How do bats know it is night time?

12 September 2010



How do bats know it is night time?


Chris - Brilliant question. The answer is it is all down to the body clock. As mammals we humans are diurnal - we are active in the day time. But we have in our brains a circadian clock. It's called the suprachiasmatic nucleus and that keeps time. It is a few thousand nerve cells, maybe 20,000 nerve cells that are all interconnected and they are running a genetic programme that works a bit like a molecular domino effect. So one gene turns on, it then turns on another gene, which turns on a third gene and that third gene feeds back and turns back off the first gene, and so on. And this molecular clockwork takes about 24 hours to go round a complete cycle, and as it goes round the complete cycle it is activating the cell in different ways.

So these nerve cells become more or less active and they secrete various hormones into the blood stream, and they go round the body and inform all of the tissues in the body that have their own body clocks, what time it is. So you have this master clock in your head and you have these other slave clocks - if you like - in every cell in your body. And that's how your tissues know what time of day it is. And jetlag is all about a disparity between when you really should be getting up and when your body is thinking it should be getting up, and you reset that body clock - in your brain - the suprachiasmatic nucleus- because there is a feed from the retina. Your eye has a very special set of nerve cells called ganglion cells at the back of the eye that can detect blue light and they send signals into this body clock to reset it, so that your body clock is in sync with when it is getting light and when it is getting dark, and that is why you can get over jetlag.

But some animals, rather than us who get up when it's light, some animals have reversed their response to their body clocks so when it gets light they go to bed and when it gets dark, they wake up. And they have all the same hormone signals that we do, they just respond to them in a different way. And mice are the same, mice are nocturnal, so they go to sleep when it gets light and they wake up when it gets dark and this is to avoid predation. And bats come out at night time as slaves to their body clocks and so they are actually using this very ancestral deep body clock inside the brain to work out what time it is. Dave - And I guess they are active in the evening and the morning when there is a little bit of light around so that they can keep resetting that body clock?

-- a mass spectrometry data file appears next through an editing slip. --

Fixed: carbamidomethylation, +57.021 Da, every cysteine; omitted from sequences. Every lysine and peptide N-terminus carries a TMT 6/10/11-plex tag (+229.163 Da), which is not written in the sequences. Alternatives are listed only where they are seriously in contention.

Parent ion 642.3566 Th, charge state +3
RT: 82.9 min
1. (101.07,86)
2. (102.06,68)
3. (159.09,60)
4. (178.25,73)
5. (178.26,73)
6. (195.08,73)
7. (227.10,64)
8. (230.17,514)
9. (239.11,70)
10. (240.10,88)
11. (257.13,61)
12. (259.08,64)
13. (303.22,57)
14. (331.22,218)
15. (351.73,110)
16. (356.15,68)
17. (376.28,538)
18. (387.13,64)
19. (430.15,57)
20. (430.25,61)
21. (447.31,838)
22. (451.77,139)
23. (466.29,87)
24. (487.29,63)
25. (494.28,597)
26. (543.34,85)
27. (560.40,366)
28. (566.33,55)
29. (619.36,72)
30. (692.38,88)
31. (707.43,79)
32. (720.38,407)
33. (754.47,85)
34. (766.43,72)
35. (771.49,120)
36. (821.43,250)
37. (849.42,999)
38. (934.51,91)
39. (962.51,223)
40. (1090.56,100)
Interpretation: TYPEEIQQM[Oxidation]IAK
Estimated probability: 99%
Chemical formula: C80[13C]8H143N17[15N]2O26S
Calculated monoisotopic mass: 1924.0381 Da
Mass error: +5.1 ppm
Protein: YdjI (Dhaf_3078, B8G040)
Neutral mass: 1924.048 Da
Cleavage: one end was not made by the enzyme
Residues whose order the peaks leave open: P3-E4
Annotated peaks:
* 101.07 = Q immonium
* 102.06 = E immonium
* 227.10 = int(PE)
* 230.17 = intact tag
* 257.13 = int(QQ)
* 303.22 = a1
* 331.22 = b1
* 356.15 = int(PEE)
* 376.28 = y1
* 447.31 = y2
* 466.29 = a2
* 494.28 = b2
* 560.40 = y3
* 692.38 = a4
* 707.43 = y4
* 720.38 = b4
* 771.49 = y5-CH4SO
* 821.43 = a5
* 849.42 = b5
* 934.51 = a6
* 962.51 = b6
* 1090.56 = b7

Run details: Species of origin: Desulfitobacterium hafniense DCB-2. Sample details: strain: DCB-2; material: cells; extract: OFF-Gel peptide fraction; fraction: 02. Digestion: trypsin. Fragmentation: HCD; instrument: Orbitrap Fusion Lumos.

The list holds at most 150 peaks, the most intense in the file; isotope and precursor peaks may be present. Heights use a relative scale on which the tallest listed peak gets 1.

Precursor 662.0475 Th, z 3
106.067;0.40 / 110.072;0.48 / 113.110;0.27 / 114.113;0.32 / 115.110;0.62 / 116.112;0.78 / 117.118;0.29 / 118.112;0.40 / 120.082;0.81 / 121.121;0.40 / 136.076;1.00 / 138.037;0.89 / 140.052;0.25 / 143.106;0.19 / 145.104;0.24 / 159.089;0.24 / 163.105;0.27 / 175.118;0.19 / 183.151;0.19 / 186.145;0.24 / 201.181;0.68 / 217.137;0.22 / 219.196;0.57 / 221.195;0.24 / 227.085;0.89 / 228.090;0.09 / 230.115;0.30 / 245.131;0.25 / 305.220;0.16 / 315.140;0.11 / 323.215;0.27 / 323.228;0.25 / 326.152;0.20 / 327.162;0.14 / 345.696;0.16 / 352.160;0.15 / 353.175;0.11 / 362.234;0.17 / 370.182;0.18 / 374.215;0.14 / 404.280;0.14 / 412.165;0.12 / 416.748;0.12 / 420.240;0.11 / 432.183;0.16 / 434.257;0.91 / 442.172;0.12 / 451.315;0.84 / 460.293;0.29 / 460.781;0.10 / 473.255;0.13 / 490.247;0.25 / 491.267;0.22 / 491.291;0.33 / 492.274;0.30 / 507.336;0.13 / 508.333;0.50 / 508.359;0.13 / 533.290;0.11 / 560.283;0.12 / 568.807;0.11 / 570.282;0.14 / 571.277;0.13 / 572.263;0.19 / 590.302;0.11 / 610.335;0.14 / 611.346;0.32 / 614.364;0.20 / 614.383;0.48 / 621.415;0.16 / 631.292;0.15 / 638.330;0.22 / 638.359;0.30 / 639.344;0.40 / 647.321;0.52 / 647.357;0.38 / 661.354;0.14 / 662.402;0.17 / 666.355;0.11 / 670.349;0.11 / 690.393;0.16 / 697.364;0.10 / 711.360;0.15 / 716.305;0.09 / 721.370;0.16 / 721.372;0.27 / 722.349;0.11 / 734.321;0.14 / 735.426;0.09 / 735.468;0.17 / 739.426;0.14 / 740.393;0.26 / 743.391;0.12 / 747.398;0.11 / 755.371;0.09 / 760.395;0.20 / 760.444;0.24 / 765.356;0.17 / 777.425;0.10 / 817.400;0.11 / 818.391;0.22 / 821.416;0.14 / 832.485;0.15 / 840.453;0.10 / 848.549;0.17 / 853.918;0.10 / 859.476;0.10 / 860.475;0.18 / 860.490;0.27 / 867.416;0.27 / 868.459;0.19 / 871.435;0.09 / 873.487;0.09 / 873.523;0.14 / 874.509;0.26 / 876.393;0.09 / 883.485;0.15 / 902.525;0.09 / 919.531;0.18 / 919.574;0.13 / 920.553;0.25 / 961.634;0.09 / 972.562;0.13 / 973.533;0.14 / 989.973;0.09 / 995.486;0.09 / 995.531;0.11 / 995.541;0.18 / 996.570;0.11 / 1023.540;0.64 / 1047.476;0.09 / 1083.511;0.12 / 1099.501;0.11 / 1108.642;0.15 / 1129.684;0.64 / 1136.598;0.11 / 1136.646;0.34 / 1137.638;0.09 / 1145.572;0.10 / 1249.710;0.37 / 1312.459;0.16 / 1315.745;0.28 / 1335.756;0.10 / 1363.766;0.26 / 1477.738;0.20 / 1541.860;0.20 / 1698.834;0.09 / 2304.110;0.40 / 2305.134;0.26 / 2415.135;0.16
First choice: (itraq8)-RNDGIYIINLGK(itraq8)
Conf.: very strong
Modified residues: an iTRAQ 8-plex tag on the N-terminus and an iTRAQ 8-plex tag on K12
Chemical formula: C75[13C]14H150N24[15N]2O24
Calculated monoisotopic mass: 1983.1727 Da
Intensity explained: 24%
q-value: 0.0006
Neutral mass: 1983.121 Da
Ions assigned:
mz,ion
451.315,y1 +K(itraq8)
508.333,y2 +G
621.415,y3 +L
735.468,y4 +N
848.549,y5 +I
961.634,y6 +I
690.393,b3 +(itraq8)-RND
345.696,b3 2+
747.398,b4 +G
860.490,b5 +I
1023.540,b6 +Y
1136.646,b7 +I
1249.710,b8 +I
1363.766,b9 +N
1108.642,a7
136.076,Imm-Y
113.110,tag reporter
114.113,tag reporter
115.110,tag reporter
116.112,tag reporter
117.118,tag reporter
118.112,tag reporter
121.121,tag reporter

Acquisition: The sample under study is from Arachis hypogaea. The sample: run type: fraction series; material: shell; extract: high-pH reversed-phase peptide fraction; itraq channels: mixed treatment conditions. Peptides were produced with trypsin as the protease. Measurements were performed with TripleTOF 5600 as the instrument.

Chris - When they wake up in the night time, the sun is setting and this helps them because they respond to that, because there is a bit of light, as you say. And the other point is that they also use their body clock to navigate - because they know where the moon is, and they know where east and west is, because they know where the Sun is setting and they know where it is rising and they set their body clocks with the Earth's magnetic field as well. So they have a magnetic response element in their brains, they look at where the Sun is in the sky. They then know that the Sun rises and sets east and west. They know what time it is in their body clock and they lock their body clock onto the magnetic signal of the Earth, and they then know which direction to fly in and if you make them jetlagged, as one researcher I was talking to recently did, they can all fly off in the wrong direction. Isn't that amazing?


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